“The LGMA already requires extensive testing of all water sources used on leafy greens farms,” says Scott Horsfall, CEO of California LGMA. “In addition, we’ve added to our metrics a treatment requirement for some surface waters (those that pass within 400 feet of a very large CAFO), which will add a layer of assurance to the quality of water used on the farm.”
Vanderzyl says it will require growers to change the way they think. Growers must begin looking at what happens not just on their own ranches.
“We have a water system that carries our water miles and miles. I have a responsibility now to look at the entire water distribution. Do I find anything upstream, outside of my parcel, that I would consider a risk? How can I mitigate that risk?” he asks. “I have to look at my entire region as a whole. I can’t just focus on what’s being delivered to me.”
4. Understand Intense Weather Risks
Growers are well aware the risks floods bring. But the University of Arizona study shows growers should broaden their idea of dangerous weather. Freezes are no longer just a threat to quality; it now should be viewed as increasing your crops’ vulnerability to pathogens. High winds carry dust or water from outside the farm, also making a crop more susceptible to contamination.
After such an event, Vanderzyl says, his team’s immediate next step is to go out to the field and take a look for anything that could increase the risk of contamination. If there is any question the crop has been compromised, it’s time for tissue analysis.
“Go pull 60 points of an acre or two acres, submit it to a lab just to determine if it’s safe,” he says. “I can’t think of a better tool than a pre-harvest tissue test. If you set it up correctly, it’s an incredible way to know your crop is safe.”
5. More Stringent Sanitation
Any strong food safety program emphasizes keeping equipment free of anything that can carry a contamination from one area to another.
“Added prescriptive measures for the frequency and timing of cleaning and sanitizing of harvest equipment has been included in these updates and allows for further verification of these practices,” the LGMA press release says.
More Research a Must
One of the most frustrating parts of this particular outbreak is not being able to definitely identify its cause. We have educated theories only. And yet the industry is making wide-scale changes.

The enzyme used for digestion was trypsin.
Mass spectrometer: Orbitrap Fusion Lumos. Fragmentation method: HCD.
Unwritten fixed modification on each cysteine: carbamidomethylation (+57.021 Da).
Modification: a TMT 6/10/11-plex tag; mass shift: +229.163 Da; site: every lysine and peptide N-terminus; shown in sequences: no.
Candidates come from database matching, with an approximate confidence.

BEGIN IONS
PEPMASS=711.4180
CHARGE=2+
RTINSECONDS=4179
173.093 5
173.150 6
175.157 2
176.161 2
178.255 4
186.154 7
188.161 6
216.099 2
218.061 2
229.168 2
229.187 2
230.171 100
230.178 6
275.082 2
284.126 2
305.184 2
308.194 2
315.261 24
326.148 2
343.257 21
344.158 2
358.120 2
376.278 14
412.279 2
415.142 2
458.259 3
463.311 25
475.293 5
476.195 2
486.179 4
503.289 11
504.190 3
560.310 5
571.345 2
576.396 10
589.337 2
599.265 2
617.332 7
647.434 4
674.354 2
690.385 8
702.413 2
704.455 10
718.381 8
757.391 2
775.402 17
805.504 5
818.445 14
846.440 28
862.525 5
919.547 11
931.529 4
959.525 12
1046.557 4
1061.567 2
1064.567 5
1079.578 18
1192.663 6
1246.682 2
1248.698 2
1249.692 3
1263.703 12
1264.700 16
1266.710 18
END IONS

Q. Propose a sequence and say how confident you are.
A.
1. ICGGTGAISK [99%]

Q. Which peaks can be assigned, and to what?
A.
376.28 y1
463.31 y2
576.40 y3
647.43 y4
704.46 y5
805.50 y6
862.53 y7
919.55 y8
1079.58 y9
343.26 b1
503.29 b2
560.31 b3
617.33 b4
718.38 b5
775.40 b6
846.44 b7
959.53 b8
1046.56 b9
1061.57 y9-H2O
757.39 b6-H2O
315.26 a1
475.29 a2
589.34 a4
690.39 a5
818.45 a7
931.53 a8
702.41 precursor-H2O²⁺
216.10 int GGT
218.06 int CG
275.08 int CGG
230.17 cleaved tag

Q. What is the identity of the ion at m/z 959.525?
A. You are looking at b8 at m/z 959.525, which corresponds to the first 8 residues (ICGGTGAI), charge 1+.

“People want action, but it needs to be science based,” Vanderzyl says.
Take the setback rule.
Some studies have been done on how much of a buffer is needed, but those studies were limited. The new rules of 1,200 feet and a mile aren’t backed up by science.
And that leaves growers on unsteady ground if customers make demands for deeper buffers, or other food safety measures.
If growers and associations cannot cite research showing exactly how deeply particulates will intrude from the border of a property, how can they hold their ground if their customers want, say, a 2-mile setback?
Asking for more than current requirements is already happening.
The California rule suggest the mile buffer only when a CAFO exceeds 80,000 heads. Duncan Family Farms has a property with 500 head of cattle adjacent to one ranch.
“We have our customers coming back to us, saying they want at least a mile even with 500 heads,” Vanderzyl says.
When FDA pointed out the 28 leafy-greens-linked E. coli outbreaks between 2009 and 2017, it also called for a higher standard of food safety for leafy greens. The question now is if customers will demand that all fresh produce categories live up to any new standard that’s set.
Expect a surge of food safety-related research. FDA is calling for the leafy greens industry to ramp up its research investments.
Quality studies take time, something the industry did not have if it was going to address safety issues prior to the Yuma growing season.
With that in mind, the new rules are needed now. A repeat of the terrible year the industry, not to mention consumers, experienced must be avoided at all costs.
“Many of [the above] recommendations — particularly those related to the LGMA Metrics — have now been put into place in time for this winter’s desert production season,” Horsfall says.